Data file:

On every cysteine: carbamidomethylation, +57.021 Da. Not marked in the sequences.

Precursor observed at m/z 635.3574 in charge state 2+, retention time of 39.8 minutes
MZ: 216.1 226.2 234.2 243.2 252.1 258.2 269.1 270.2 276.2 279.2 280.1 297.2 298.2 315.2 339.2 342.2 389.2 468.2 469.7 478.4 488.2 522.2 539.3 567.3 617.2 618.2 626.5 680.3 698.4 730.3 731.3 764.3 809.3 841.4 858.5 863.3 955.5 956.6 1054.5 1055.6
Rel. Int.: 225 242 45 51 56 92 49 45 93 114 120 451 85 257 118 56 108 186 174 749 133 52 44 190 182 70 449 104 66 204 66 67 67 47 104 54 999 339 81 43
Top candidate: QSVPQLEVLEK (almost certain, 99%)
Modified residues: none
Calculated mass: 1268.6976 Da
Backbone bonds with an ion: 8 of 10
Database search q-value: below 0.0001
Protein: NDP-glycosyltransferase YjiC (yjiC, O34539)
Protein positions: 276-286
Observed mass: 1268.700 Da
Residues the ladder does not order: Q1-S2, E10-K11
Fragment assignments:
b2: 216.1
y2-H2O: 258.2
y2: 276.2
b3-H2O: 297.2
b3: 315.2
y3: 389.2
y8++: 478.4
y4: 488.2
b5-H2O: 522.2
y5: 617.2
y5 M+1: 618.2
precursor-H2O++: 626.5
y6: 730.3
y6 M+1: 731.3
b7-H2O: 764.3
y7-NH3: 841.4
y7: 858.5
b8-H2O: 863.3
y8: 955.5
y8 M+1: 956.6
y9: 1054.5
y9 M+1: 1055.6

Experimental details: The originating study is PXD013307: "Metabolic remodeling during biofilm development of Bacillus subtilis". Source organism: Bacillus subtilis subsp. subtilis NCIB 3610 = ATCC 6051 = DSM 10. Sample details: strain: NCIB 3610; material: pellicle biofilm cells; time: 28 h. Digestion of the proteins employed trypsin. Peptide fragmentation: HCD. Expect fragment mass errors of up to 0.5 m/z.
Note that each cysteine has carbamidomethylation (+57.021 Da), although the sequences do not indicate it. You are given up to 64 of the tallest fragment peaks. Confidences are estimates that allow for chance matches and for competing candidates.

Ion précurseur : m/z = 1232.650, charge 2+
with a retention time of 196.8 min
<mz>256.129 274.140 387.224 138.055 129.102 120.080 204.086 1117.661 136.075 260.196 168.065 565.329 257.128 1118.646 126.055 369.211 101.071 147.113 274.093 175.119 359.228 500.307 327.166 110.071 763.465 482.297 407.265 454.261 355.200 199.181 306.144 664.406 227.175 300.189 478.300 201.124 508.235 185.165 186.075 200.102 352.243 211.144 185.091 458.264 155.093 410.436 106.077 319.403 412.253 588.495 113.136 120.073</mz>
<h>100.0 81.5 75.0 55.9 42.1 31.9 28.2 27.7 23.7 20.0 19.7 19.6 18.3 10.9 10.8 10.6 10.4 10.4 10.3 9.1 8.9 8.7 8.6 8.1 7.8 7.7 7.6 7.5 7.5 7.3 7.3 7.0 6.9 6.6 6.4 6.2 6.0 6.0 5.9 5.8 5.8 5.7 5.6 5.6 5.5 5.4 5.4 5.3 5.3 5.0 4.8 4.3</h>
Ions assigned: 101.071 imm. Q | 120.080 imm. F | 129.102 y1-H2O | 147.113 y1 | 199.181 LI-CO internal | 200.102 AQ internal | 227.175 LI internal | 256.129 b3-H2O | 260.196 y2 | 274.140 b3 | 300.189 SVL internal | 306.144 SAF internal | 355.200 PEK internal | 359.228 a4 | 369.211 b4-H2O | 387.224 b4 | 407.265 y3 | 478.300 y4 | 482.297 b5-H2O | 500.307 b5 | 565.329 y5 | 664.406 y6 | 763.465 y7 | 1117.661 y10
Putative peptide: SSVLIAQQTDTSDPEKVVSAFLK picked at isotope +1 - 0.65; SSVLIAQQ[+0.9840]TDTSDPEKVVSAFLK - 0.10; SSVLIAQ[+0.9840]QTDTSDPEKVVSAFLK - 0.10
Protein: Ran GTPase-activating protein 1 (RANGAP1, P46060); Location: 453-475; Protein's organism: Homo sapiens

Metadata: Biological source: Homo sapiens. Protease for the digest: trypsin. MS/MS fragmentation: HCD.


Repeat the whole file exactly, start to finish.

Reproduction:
On every cysteine: carbamidomethylation, +57.021 Da. Not marked in the sequences.

Precursor observed at m/z 635.3574 in charge state 2+, retention time of 39.8 minutes
MZ: 216.1 226.2 234.2 243.2 252.1 258.2 269.1 270.2 276.2 279.2 280.1 297.2 298.2 315.2 339.2 342.2 389.2 468.2 469.7 478.4 488.2 522.2 539.3 567.3 617.2 618.2 626.5 680.3 698.4 730.3 731.3 764.3 809.3 841.4 858.5 863.3 955.5 956.6 1054.5 1055.6
Rel. Int.: 225 242 45 51 56 92 49 45 93 114 120 451 85 257 118 56 108 186 174 749 133 52 44 190 182 70 449 104 66 204 66 67 67 47 104 54 999 339 81 43
Top candidate: QSVPQLEVLEK (almost certain, 99%)
Modified residues: none
Calculated mass: 1268.6976 Da
Backbone bonds with an ion: 8 of 10
Database search q-value: below 0.0001
Protein: NDP-glycosyltransferase YjiC (yjiC, O34539)
Protein positions: 276-286
Observed mass: 1268.700 Da
Residues the ladder does not order: Q1-S2, E10-K11
Fragment assignments:
b2: 216.1
y2-H2O: 258.2
y2: 276.2
b3-H2O: 297.2
b3: 315.2
y3: 389.2
y8++: 478.4
y4: 488.2
b5-H2O: 522.2
y5: 617.2
y5 M+1: 618.2
precursor-H2O++: 626.5
y6: 730.3
y6 M+1: 731.3
b7-H2O: 764.3
y7-NH3: 841.4
y7: 858.5
b8-H2O: 863.3
y8: 955.5
y8 M+1: 956.6
y9: 1054.5
y9 M+1: 1055.6

Experimental details: The originating study is PXD013307: "Metabolic remodeling during biofilm development of Bacillus subtilis". Source organism: Bacillus subtilis subsp. subtilis NCIB 3610 = ATCC 6051 = DSM 10. Sample details: strain: NCIB 3610; material: pellicle biofilm cells; time: 28 h. Digestion of the proteins employed trypsin. Peptide fragmentation: HCD. Expect fragment mass errors of up to 0.5 m/z.
Note that each cysteine has carbamidomethylation (+57.021 Da), although the sequences do not indicate it. You are given up to 64 of the tallest fragment peaks. Confidences are estimates that allow for chance matches and for competing candidates.

Ion précurseur : m/z = 1232.650, charge 2+
with a retention time of 196.8 min
<mz>256.129 274.140 387.224 138.055 129.102 120.080 204.086 1117.661 136.075 260.196 168.065 565.329 257.128 1118.646 126.055 369.211 101.071 147.113 274.093 175.119 359.228 500.307 327.166 110.071 763.465 482.297 407.265 454.261 355.200 199.181 306.144 664.406 227.175 300.189 478.300 201.124 508.235 185.165 186.075 200.102 352.243 211.144 185.091 458.264 155.093 410.436 106.077 319.403 412.253 588.495 113.136 120.073</mz>
<h>100.0 81.5 75.0 55.9 42.1 31.9 28.2 27.7 23.7 20.0 19.7 19.6 18.3 10.9 10.8 10.6 10.4 10.4 10.3 9.1 8.9 8.7 8.6 8.1 7.8 7.7 7.6 7.5 7.5 7.3 7.3 7.0 6.9 6.6 6.4 6.2 6.0 6.0 5.9 5.8 5.8 5.7 5.6 5.6 5.5 5.4 5.4 5.3 5.3 5.0 4.8 4.3</h>
Ions assigned: 101.071 imm. Q | 120.080 imm. F | 129.102 y1-H2O | 147.113 y1 | 199.181 LI-CO internal | 200.102 AQ internal | 227.175 LI internal | 256.129 b3-H2O | 260.196 y2 | 274.140 b3 | 300.189 SVL internal | 306.144 SAF internal | 355.200 PEK internal | 359.228 a4 | 369.211 b4-H2O | 387.224 b4 | 407.265 y3 | 478.300 y4 | 482.297 b5-H2O | 500.307 b5 | 565.329 y5 | 664.406 y6 | 763.465 y7 | 1117.661 y10
Putative peptide: SSVLIAQQTDTSDPEKVVSAFLK picked at isotope +1 - 0.65; SSVLIAQQ[+0.9840]TDTSDPEKVVSAFLK - 0.10; SSVLIAQ[+0.9840]QTDTSDPEKVVSAFLK - 0.10
Protein: Ran GTPase-activating protein 1 (RANGAP1, P46060); Location: 453-475; Protein's organism: Homo sapiens

Metadata: Biological source: Homo sapiens. Protease for the digest: trypsin. MS/MS fragmentation: HCD.